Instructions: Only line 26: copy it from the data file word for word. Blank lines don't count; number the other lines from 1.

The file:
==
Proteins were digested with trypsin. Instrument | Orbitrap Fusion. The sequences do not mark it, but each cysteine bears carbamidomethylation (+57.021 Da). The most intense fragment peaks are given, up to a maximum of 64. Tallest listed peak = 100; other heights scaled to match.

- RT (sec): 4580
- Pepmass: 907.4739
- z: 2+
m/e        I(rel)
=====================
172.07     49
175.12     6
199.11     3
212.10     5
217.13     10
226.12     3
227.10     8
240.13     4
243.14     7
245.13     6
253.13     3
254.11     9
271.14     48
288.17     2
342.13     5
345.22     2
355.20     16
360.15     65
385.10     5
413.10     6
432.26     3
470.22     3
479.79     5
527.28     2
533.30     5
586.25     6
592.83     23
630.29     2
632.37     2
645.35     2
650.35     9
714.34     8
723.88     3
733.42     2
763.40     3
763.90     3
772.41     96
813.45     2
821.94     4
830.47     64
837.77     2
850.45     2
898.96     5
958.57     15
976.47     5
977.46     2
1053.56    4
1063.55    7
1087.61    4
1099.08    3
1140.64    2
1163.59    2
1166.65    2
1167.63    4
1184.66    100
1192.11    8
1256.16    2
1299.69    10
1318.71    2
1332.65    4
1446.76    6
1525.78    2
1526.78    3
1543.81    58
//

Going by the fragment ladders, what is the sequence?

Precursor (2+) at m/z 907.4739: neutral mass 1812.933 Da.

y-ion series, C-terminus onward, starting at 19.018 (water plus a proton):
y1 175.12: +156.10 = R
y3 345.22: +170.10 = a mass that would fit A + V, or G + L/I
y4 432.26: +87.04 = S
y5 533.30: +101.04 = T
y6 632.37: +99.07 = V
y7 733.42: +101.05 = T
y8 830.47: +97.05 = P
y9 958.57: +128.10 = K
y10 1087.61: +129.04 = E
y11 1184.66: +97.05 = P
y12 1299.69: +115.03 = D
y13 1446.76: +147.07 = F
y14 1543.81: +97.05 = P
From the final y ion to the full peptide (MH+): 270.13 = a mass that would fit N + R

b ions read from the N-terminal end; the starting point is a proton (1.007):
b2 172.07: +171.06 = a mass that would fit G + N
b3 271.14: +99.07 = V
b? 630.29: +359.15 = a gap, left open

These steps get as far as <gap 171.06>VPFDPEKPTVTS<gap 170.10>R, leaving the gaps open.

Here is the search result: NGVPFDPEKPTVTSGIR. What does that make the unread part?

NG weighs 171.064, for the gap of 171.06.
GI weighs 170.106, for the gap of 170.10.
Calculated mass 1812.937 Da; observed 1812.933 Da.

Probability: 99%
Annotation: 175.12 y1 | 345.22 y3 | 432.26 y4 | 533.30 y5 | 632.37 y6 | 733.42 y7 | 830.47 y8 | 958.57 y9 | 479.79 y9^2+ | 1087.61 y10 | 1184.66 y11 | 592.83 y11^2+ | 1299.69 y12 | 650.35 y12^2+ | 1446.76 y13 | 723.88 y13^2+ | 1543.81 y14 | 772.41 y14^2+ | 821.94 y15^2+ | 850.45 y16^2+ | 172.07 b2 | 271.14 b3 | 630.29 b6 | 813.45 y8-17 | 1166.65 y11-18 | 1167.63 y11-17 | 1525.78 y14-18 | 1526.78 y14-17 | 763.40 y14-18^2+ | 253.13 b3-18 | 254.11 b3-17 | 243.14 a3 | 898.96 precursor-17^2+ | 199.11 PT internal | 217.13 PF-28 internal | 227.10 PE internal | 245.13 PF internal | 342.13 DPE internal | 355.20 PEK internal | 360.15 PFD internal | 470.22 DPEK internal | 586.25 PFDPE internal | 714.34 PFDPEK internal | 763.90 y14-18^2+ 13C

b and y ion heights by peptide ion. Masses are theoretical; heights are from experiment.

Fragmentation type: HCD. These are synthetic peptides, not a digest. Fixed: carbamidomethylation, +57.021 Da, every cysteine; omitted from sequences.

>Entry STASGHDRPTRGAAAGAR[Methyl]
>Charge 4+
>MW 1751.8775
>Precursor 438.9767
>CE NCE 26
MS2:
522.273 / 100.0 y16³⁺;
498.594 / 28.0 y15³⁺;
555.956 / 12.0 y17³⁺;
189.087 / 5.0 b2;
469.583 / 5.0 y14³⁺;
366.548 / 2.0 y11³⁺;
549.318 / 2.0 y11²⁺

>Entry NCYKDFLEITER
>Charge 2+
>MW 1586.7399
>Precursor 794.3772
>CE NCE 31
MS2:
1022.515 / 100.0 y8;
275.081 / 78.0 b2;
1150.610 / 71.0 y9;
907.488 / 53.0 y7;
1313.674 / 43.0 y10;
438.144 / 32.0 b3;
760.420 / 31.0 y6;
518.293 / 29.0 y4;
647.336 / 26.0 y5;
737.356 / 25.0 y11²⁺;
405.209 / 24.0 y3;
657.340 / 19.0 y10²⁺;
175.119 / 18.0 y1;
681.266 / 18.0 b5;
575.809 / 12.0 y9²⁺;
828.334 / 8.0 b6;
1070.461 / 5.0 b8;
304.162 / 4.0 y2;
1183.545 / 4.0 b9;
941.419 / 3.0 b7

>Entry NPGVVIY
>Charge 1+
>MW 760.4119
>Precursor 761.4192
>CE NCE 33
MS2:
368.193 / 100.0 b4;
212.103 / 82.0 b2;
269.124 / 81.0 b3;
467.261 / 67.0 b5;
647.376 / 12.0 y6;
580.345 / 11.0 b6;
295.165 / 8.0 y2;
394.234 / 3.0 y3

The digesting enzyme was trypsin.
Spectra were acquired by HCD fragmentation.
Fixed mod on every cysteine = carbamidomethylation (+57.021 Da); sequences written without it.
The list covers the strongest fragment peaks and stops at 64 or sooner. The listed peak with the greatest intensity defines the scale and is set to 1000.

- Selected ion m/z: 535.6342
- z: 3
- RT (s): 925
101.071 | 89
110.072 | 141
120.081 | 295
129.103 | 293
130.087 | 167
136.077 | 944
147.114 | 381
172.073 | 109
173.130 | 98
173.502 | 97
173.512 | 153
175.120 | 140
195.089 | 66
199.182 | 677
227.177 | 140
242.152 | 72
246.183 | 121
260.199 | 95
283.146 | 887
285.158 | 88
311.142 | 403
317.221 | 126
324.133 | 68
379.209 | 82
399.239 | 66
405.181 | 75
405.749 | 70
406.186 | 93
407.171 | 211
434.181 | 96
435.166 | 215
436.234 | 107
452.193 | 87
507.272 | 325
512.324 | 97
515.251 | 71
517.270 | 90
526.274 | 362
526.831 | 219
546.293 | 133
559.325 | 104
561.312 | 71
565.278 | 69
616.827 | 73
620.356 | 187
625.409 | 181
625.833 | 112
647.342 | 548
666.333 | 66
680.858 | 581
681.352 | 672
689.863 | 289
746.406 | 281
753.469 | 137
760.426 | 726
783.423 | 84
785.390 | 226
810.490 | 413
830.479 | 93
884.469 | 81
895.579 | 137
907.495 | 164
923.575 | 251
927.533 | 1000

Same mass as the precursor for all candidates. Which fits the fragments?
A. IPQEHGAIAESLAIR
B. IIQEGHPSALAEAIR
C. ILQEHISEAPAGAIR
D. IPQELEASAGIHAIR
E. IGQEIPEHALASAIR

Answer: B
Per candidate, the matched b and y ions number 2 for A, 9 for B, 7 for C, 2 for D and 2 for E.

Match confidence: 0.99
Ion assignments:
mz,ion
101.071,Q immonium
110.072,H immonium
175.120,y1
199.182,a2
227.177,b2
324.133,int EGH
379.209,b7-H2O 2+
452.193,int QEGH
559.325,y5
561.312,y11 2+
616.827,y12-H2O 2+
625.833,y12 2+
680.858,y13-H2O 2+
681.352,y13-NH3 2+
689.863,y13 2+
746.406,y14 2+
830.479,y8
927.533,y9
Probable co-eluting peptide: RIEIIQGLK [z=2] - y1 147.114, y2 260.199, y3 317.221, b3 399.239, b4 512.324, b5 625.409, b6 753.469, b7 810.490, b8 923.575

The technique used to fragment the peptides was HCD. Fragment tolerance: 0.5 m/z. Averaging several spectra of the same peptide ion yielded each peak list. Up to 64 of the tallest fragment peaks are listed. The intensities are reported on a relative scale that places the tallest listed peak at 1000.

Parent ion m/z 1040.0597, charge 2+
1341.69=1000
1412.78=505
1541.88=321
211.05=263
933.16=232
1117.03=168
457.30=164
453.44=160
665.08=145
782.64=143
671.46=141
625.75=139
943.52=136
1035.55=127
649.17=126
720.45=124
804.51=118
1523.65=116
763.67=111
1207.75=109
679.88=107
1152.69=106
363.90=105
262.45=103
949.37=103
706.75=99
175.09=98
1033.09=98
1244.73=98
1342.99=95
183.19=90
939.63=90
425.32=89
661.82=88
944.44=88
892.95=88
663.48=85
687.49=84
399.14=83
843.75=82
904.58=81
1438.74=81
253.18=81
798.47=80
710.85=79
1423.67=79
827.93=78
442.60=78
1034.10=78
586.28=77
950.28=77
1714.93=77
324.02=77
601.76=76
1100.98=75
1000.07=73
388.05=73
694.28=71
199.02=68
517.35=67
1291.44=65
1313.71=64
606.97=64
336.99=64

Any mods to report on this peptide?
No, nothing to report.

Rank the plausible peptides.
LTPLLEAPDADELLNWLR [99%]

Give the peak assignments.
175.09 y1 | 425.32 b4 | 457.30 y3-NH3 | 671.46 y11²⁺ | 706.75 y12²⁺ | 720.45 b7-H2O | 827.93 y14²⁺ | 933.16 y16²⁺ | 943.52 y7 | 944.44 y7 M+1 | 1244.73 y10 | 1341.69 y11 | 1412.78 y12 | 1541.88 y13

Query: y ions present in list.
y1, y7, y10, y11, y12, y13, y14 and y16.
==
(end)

413.10     6